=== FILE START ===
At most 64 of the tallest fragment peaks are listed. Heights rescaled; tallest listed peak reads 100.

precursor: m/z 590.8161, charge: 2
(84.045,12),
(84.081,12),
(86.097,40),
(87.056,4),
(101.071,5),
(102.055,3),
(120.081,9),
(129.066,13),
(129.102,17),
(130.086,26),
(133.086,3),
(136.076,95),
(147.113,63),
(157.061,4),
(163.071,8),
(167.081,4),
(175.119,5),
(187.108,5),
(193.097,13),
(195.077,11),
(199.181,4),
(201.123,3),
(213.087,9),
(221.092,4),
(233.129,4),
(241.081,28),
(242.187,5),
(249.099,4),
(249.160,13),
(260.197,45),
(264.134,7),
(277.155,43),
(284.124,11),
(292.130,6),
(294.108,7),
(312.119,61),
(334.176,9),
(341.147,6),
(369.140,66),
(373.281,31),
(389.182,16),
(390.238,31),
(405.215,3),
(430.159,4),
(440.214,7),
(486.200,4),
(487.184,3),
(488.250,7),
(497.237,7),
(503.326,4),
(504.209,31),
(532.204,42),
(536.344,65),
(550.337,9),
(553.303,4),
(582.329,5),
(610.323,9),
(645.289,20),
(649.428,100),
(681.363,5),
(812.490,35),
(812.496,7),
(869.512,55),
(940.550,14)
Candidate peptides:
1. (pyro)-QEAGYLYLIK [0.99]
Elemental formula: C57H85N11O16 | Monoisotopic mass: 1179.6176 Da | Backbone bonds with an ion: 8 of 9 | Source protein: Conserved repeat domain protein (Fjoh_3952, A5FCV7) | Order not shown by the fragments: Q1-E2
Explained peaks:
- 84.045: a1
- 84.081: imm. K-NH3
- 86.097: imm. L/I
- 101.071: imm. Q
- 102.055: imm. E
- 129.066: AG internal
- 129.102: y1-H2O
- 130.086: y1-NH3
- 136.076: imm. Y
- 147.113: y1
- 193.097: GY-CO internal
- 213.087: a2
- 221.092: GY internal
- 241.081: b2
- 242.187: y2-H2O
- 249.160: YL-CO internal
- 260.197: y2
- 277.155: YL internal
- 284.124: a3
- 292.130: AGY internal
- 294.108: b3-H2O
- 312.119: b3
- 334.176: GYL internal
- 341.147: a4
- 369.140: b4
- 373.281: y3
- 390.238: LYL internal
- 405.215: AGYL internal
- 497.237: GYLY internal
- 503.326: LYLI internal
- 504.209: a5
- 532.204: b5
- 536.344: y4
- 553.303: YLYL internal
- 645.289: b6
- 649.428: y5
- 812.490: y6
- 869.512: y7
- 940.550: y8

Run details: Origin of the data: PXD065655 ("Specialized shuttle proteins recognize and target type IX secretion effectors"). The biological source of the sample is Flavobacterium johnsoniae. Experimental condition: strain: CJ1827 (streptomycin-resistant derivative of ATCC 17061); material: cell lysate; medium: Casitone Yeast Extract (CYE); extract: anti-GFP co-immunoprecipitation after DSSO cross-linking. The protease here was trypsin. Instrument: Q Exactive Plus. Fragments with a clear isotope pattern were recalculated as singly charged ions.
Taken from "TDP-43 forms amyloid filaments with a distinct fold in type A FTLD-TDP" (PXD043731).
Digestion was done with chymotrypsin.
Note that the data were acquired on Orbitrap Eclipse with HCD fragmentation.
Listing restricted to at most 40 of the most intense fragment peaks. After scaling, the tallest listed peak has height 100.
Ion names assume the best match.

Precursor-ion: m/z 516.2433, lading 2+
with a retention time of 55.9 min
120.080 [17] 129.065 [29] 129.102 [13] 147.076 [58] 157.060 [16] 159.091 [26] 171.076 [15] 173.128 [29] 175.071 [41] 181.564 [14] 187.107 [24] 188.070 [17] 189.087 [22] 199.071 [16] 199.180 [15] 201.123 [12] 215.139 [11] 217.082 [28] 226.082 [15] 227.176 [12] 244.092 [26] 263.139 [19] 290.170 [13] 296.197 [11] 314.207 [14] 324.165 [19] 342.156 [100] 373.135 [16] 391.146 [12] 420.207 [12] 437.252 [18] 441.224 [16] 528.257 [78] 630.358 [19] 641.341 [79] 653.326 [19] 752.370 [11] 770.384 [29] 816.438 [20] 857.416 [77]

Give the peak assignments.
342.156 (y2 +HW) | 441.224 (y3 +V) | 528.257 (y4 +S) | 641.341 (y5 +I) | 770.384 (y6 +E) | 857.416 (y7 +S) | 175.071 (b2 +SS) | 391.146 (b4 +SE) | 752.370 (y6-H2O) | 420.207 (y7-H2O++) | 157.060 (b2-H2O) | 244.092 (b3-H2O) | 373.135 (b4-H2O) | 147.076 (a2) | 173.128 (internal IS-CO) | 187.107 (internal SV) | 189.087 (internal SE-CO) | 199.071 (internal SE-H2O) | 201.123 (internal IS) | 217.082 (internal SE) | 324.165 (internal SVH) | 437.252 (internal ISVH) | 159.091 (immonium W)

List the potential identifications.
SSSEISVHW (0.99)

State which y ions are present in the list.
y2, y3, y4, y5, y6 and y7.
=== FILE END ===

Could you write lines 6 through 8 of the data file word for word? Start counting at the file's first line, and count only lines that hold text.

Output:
(87.056,4),
(101.071,5),
(102.055,3),